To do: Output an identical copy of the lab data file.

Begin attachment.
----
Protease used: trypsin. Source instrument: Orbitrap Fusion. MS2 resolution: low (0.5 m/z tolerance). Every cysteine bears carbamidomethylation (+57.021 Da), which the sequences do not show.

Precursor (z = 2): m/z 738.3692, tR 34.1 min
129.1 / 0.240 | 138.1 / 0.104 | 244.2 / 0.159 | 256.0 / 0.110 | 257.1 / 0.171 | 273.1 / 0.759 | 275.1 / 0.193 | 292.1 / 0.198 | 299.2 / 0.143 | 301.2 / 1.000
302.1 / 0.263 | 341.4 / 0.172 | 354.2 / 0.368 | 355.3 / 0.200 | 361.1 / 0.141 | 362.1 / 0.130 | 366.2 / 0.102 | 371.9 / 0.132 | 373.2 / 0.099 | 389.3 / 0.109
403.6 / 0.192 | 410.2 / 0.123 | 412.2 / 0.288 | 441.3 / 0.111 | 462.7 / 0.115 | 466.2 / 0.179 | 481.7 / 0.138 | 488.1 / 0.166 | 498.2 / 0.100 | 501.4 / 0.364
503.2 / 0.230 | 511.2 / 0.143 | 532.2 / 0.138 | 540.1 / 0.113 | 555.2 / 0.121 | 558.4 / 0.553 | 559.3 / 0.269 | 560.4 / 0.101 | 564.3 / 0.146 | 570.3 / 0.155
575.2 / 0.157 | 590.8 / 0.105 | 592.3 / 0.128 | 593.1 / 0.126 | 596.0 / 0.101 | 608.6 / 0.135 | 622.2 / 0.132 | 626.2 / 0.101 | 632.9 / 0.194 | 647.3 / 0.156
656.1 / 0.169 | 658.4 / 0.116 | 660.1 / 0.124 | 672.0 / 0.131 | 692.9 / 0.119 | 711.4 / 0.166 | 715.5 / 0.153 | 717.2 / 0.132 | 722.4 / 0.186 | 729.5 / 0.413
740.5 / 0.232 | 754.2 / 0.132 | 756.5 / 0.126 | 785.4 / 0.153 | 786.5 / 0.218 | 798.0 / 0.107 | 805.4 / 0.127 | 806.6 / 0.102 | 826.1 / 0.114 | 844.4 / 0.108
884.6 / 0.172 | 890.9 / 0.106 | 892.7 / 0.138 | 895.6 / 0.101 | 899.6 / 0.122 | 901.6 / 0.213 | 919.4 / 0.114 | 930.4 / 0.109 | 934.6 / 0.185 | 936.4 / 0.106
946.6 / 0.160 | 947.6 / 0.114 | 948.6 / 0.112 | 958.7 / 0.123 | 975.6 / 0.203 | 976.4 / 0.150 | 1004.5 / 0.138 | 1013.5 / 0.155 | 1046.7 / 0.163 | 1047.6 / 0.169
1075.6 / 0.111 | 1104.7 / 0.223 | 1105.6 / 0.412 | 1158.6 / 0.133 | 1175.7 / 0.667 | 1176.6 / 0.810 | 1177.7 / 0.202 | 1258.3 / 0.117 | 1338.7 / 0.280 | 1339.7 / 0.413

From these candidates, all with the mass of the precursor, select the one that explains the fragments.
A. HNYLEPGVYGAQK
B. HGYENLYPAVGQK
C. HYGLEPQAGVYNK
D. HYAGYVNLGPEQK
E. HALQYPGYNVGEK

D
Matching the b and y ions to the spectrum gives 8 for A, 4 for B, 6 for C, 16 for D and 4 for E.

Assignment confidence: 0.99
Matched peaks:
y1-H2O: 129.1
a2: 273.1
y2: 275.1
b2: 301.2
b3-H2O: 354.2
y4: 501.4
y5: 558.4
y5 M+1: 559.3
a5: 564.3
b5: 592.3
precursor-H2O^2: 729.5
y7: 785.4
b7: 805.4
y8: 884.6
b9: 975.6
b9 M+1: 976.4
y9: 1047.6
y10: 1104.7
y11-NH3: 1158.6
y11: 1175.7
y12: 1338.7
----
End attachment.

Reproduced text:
Protease used: trypsin. Source instrument: Orbitrap Fusion. MS2 resolution: low (0.5 m/z tolerance). Every cysteine bears carbamidomethylation (+57.021 Da), which the sequences do not show.

Precursor (z = 2): m/z 738.3692, tR 34.1 min
129.1 / 0.240 | 138.1 / 0.104 | 244.2 / 0.159 | 256.0 / 0.110 | 257.1 / 0.171 | 273.1 / 0.759 | 275.1 / 0.193 | 292.1 / 0.198 | 299.2 / 0.143 | 301.2 / 1.000
302.1 / 0.263 | 341.4 / 0.172 | 354.2 / 0.368 | 355.3 / 0.200 | 361.1 / 0.141 | 362.1 / 0.130 | 366.2 / 0.102 | 371.9 / 0.132 | 373.2 / 0.099 | 389.3 / 0.109
403.6 / 0.192 | 410.2 / 0.123 | 412.2 / 0.288 | 441.3 / 0.111 | 462.7 / 0.115 | 466.2 / 0.179 | 481.7 / 0.138 | 488.1 / 0.166 | 498.2 / 0.100 | 501.4 / 0.364
503.2 / 0.230 | 511.2 / 0.143 | 532.2 / 0.138 | 540.1 / 0.113 | 555.2 / 0.121 | 558.4 / 0.553 | 559.3 / 0.269 | 560.4 / 0.101 | 564.3 / 0.146 | 570.3 / 0.155
575.2 / 0.157 | 590.8 / 0.105 | 592.3 / 0.128 | 593.1 / 0.126 | 596.0 / 0.101 | 608.6 / 0.135 | 622.2 / 0.132 | 626.2 / 0.101 | 632.9 / 0.194 | 647.3 / 0.156
656.1 / 0.169 | 658.4 / 0.116 | 660.1 / 0.124 | 672.0 / 0.131 | 692.9 / 0.119 | 711.4 / 0.166 | 715.5 / 0.153 | 717.2 / 0.132 | 722.4 / 0.186 | 729.5 / 0.413
740.5 / 0.232 | 754.2 / 0.132 | 756.5 / 0.126 | 785.4 / 0.153 | 786.5 / 0.218 | 798.0 / 0.107 | 805.4 / 0.127 | 806.6 / 0.102 | 826.1 / 0.114 | 844.4 / 0.108
884.6 / 0.172 | 890.9 / 0.106 | 892.7 / 0.138 | 895.6 / 0.101 | 899.6 / 0.122 | 901.6 / 0.213 | 919.4 / 0.114 | 930.4 / 0.109 | 934.6 / 0.185 | 936.4 / 0.106
946.6 / 0.160 | 947.6 / 0.114 | 948.6 / 0.112 | 958.7 / 0.123 | 975.6 / 0.203 | 976.4 / 0.150 | 1004.5 / 0.138 | 1013.5 / 0.155 | 1046.7 / 0.163 | 1047.6 / 0.169
1075.6 / 0.111 | 1104.7 / 0.223 | 1105.6 / 0.412 | 1158.6 / 0.133 | 1175.7 / 0.667 | 1176.6 / 0.810 | 1177.7 / 0.202 | 1258.3 / 0.117 | 1338.7 / 0.280 | 1339.7 / 0.413

From these candidates, all with the mass of the precursor, select the one that explains the fragments.
A. HNYLEPGVYGAQK
B. HGYENLYPAVGQK
C. HYGLEPQAGVYNK
D. HYAGYVNLGPEQK
E. HALQYPGYNVGEK

D
Matching the b and y ions to the spectrum gives 8 for A, 4 for B, 6 for C, 16 for D and 4 for E.

Assignment confidence: 0.99
Matched peaks:
y1-H2O: 129.1
a2: 273.1
y2: 275.1
b2: 301.2
b3-H2O: 354.2
y4: 501.4
y5: 558.4
y5 M+1: 559.3
a5: 564.3
b5: 592.3
precursor-H2O^2: 729.5
y7: 785.4
b7: 805.4
y8: 884.6
b9: 975.6
b9 M+1: 976.4
y9: 1047.6
y10: 1104.7
y11-NH3: 1158.6
y11: 1175.7
y12: 1338.7